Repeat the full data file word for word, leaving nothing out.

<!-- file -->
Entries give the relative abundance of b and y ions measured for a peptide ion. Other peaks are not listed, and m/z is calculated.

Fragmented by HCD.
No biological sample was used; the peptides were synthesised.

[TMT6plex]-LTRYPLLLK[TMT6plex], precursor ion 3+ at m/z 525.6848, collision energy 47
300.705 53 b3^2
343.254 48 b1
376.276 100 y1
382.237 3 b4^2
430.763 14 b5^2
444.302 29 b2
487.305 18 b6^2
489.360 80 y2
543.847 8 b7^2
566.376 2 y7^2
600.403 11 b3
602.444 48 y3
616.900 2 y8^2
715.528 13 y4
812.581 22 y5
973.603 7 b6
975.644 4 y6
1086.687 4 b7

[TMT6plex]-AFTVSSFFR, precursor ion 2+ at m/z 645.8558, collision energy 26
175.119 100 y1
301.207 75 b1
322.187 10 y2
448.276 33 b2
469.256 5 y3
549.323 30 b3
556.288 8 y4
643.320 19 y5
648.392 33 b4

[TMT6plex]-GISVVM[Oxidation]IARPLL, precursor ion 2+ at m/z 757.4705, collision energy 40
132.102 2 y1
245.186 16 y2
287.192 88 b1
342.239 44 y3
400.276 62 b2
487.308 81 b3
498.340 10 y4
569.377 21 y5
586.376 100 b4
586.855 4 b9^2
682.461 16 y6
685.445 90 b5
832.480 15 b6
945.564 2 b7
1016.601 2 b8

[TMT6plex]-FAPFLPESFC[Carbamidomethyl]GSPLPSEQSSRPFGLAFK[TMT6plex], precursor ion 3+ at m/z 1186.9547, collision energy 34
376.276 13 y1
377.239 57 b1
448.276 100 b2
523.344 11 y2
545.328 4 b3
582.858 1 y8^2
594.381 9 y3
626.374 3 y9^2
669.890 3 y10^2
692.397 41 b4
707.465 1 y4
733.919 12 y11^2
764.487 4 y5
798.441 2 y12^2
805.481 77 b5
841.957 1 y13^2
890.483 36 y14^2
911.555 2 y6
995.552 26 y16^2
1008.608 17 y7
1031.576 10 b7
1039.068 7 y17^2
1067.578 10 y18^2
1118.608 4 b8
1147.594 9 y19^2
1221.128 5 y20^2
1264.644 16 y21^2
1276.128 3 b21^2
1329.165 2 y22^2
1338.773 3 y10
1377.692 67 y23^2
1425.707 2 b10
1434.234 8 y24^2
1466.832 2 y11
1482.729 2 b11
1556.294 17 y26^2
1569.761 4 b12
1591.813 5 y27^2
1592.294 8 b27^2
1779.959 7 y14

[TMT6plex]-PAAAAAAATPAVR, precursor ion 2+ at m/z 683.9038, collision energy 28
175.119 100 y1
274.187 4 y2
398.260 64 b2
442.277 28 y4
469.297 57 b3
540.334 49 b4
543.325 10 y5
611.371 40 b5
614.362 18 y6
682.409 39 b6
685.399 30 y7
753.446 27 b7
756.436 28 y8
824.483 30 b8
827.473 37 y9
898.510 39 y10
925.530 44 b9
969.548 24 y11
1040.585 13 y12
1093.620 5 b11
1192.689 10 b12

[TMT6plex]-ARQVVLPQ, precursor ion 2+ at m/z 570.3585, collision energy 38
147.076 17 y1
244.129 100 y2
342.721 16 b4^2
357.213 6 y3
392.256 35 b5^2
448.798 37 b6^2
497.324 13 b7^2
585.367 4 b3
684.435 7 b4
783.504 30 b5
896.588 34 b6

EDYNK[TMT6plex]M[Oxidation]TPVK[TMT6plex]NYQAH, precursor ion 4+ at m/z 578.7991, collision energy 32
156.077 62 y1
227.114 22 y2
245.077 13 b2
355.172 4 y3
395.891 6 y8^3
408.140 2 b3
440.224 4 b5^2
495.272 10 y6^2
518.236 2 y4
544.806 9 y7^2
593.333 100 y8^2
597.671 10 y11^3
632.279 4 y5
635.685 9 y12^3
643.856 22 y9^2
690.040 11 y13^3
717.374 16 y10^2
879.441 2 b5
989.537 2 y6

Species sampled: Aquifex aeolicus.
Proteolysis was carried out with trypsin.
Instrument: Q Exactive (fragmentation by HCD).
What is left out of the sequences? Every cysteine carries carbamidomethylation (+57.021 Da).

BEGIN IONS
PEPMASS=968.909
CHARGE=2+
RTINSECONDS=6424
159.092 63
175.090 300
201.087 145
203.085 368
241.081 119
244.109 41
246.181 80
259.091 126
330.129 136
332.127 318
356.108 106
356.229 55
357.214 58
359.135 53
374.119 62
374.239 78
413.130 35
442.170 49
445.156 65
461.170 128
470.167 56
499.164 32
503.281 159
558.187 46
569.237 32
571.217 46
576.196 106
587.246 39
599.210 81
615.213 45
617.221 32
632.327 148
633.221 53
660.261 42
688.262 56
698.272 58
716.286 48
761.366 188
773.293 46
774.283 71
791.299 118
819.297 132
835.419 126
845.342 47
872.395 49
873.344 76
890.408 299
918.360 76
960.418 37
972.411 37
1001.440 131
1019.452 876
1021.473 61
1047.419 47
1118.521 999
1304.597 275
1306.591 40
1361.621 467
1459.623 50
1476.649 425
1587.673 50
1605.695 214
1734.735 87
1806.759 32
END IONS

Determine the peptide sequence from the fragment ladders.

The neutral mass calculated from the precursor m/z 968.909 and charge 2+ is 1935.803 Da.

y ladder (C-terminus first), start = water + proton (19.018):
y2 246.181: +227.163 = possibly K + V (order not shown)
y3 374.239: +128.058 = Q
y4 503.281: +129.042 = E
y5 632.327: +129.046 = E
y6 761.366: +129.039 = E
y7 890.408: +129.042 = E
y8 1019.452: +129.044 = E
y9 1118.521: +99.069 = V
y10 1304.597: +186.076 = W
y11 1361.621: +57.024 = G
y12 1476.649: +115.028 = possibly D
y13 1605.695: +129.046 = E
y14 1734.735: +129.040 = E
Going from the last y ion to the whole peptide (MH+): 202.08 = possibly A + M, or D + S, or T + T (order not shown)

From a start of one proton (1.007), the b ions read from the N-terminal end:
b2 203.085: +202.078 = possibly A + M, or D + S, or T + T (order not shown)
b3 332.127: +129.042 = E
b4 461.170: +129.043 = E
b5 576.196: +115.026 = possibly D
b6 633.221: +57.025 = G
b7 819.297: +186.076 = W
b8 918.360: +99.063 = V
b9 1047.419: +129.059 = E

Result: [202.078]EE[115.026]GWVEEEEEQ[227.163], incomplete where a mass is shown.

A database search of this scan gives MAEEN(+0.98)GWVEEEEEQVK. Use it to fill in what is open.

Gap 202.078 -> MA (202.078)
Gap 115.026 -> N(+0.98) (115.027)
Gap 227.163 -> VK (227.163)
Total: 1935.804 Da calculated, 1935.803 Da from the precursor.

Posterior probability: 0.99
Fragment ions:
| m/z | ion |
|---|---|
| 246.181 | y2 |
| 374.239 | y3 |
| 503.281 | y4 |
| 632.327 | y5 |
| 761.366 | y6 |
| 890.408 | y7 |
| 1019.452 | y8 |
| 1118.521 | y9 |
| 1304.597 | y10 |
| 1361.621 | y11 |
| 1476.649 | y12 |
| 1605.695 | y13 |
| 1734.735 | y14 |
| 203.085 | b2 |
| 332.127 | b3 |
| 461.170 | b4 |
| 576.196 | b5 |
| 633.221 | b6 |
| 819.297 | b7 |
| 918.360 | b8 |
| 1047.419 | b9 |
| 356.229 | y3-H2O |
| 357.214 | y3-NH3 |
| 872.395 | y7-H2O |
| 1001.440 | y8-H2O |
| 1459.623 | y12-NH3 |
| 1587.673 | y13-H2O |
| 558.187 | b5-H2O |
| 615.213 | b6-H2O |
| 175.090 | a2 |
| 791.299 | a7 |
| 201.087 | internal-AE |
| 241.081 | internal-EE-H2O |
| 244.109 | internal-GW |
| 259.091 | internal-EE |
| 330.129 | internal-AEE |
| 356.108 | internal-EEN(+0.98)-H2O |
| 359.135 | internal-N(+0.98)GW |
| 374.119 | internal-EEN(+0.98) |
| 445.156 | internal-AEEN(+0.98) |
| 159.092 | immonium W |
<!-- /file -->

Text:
Entries give the relative abundance of b and y ions measured for a peptide ion. Other peaks are not listed, and m/z is calculated.

Fragmented by HCD.
No biological sample was used; the peptides were synthesised.

[TMT6plex]-LTRYPLLLK[TMT6plex], precursor ion 3+ at m/z 525.6848, collision energy 47
300.705 53 b3^2
343.254 48 b1
376.276 100 y1
382.237 3 b4^2
430.763 14 b5^2
444.302 29 b2
487.305 18 b6^2
489.360 80 y2
543.847 8 b7^2
566.376 2 y7^2
600.403 11 b3
602.444 48 y3
616.900 2 y8^2
715.528 13 y4
812.581 22 y5
973.603 7 b6
975.644 4 y6
1086.687 4 b7

[TMT6plex]-AFTVSSFFR, precursor ion 2+ at m/z 645.8558, collision energy 26
175.119 100 y1
301.207 75 b1
322.187 10 y2
448.276 33 b2
469.256 5 y3
549.323 30 b3
556.288 8 y4
643.320 19 y5
648.392 33 b4

[TMT6plex]-GISVVM[Oxidation]IARPLL, precursor ion 2+ at m/z 757.4705, collision energy 40
132.102 2 y1
245.186 16 y2
287.192 88 b1
342.239 44 y3
400.276 62 b2
487.308 81 b3
498.340 10 y4
569.377 21 y5
586.376 100 b4
586.855 4 b9^2
682.461 16 y6
685.445 90 b5
832.480 15 b6
945.564 2 b7
1016.601 2 b8

[TMT6plex]-FAPFLPESFC[Carbamidomethyl]GSPLPSEQSSRPFGLAFK[TMT6plex], precursor ion 3+ at m/z 1186.9547, collision energy 34
376.276 13 y1
377.239 57 b1
448.276 100 b2
523.344 11 y2
545.328 4 b3
582.858 1 y8^2
594.381 9 y3
626.374 3 y9^2
669.890 3 y10^2
692.397 41 b4
707.465 1 y4
733.919 12 y11^2
764.487 4 y5
798.441 2 y12^2
805.481 77 b5
841.957 1 y13^2
890.483 36 y14^2
911.555 2 y6
995.552 26 y16^2
1008.608 17 y7
1031.576 10 b7
1039.068 7 y17^2
1067.578 10 y18^2
1118.608 4 b8
1147.594 9 y19^2
1221.128 5 y20^2
1264.644 16 y21^2
1276.128 3 b21^2
1329.165 2 y22^2
1338.773 3 y10
1377.692 67 y23^2
1425.707 2 b10
1434.234 8 y24^2
1466.832 2 y11
1482.729 2 b11
1556.294 17 y26^2
1569.761 4 b12
1591.813 5 y27^2
1592.294 8 b27^2
1779.959 7 y14

[TMT6plex]-PAAAAAAATPAVR, precursor ion 2+ at m/z 683.9038, collision energy 28
175.119 100 y1
274.187 4 y2
398.260 64 b2
442.277 28 y4
469.297 57 b3
540.334 49 b4
543.325 10 y5
611.371 40 b5
614.362 18 y6
682.409 39 b6
685.399 30 y7
753.446 27 b7
756.436 28 y8
824.483 30 b8
827.473 37 y9
898.510 39 y10
925.530 44 b9
969.548 24 y11
1040.585 13 y12
1093.620 5 b11
1192.689 10 b12

[TMT6plex]-ARQVVLPQ, precursor ion 2+ at m/z 570.3585, collision energy 38
147.076 17 y1
244.129 100 y2
342.721 16 b4^2
357.213 6 y3
392.256 35 b5^2
448.798 37 b6^2
497.324 13 b7^2
585.367 4 b3
684.435 7 b4
783.504 30 b5
896.588 34 b6

EDYNK[TMT6plex]M[Oxidation]TPVK[TMT6plex]NYQAH, precursor ion 4+ at m/z 578.7991, collision energy 32
156.077 62 y1
227.114 22 y2
245.077 13 b2
355.172 4 y3
395.891 6 y8^3
408.140 2 b3
440.224 4 b5^2
495.272 10 y6^2
518.236 2 y4
544.806 9 y7^2
593.333 100 y8^2
597.671 10 y11^3
632.279 4 y5
635.685 9 y12^3
643.856 22 y9^2
690.040 11 y13^3
717.374 16 y10^2
879.441 2 b5
989.537 2 y6

Species sampled: Aquifex aeolicus.
Proteolysis was carried out with trypsin.
Instrument: Q Exactive (fragmentation by HCD).
What is left out of the sequences? Every cysteine carries carbamidomethylation (+57.021 Da).

BEGIN IONS
PEPMASS=968.909
CHARGE=2+
RTINSECONDS=6424
159.092 63
175.090 300
201.087 145
203.085 368
241.081 119
244.109 41
246.181 80
259.091 126
330.129 136
332.127 318
356.108 106
356.229 55
357.214 58
359.135 53
374.119 62
374.239 78
413.130 35
442.170 49
445.156 65
461.170 128
470.167 56
499.164 32
503.281 159
558.187 46
569.237 32
571.217 46
576.196 106
587.246 39
599.210 81
615.213 45
617.221 32
632.327 148
633.221 53
660.261 42
688.262 56
698.272 58
716.286 48
761.366 188
773.293 46
774.283 71
791.299 118
819.297 132
835.419 126
845.342 47
872.395 49
873.344 76
890.408 299
918.360 76
960.418 37
972.411 37
1001.440 131
1019.452 876
1021.473 61
1047.419 47
1118.521 999
1304.597 275
1306.591 40
1361.621 467
1459.623 50
1476.649 425
1587.673 50
1605.695 214
1734.735 87
1806.759 32
END IONS

Determine the peptide sequence from the fragment ladders.

The neutral mass calculated from the precursor m/z 968.909 and charge 2+ is 1935.803 Da.

y ladder (C-terminus first), start = water + proton (19.018):
y2 246.181: +227.163 = possibly K + V (order not shown)
y3 374.239: +128.058 = Q
y4 503.281: +129.042 = E
y5 632.327: +129.046 = E
y6 761.366: +129.039 = E
y7 890.408: +129.042 = E
y8 1019.452: +129.044 = E
y9 1118.521: +99.069 = V
y10 1304.597: +186.076 = W
y11 1361.621: +57.024 = G
y12 1476.649: +115.028 = possibly D
y13 1605.695: +129.046 = E
y14 1734.735: +129.040 = E
Going from the last y ion to the whole peptide (MH+): 202.08 = possibly A + M, or D + S, or T + T (order not shown)

From a start of one proton (1.007), the b ions read from the N-terminal end:
b2 203.085: +202.078 = possibly A + M, or D + S, or T + T (order not shown)
b3 332.127: +129.042 = E
b4 461.170: +129.043 = E
b5 576.196: +115.026 = possibly D
b6 633.221: +57.025 = G
b7 819.297: +186.076 = W
b8 918.360: +99.063 = V
b9 1047.419: +129.059 = E

Result: [202.078]EE[115.026]GWVEEEEEQ[227.163], incomplete where a mass is shown.

A database search of this scan gives MAEEN(+0.98)GWVEEEEEQVK. Use it to fill in what is open.

Gap 202.078 -> MA (202.078)
Gap 115.026 -> N(+0.98) (115.027)
Gap 227.163 -> VK (227.163)
Total: 1935.804 Da calculated, 1935.803 Da from the precursor.

Posterior probability: 0.99
Fragment ions:
| m/z | ion |
|---|---|
| 246.181 | y2 |
| 374.239 | y3 |
| 503.281 | y4 |
| 632.327 | y5 |
| 761.366 | y6 |
| 890.408 | y7 |
| 1019.452 | y8 |
| 1118.521 | y9 |
| 1304.597 | y10 |
| 1361.621 | y11 |
| 1476.649 | y12 |
| 1605.695 | y13 |
| 1734.735 | y14 |
| 203.085 | b2 |
| 332.127 | b3 |
| 461.170 | b4 |
| 576.196 | b5 |
| 633.221 | b6 |
| 819.297 | b7 |
| 918.360 | b8 |
| 1047.419 | b9 |
| 356.229 | y3-H2O |
| 357.214 | y3-NH3 |
| 872.395 | y7-H2O |
| 1001.440 | y8-H2O |
| 1459.623 | y12-NH3 |
| 1587.673 | y13-H2O |
| 558.187 | b5-H2O |
| 615.213 | b6-H2O |
| 175.090 | a2 |
| 791.299 | a7 |
| 201.087 | internal-AE |
| 241.081 | internal-EE-H2O |
| 244.109 | internal-GW |
| 259.091 | internal-EE |
| 330.129 | internal-AEE |
| 356.108 | internal-EEN(+0.98)-H2O |
| 359.135 | internal-N(+0.98)GW |
| 374.119 | internal-EEN(+0.98) |
| 445.156 | internal-AEEN(+0.98) |
| 159.092 | immonium W |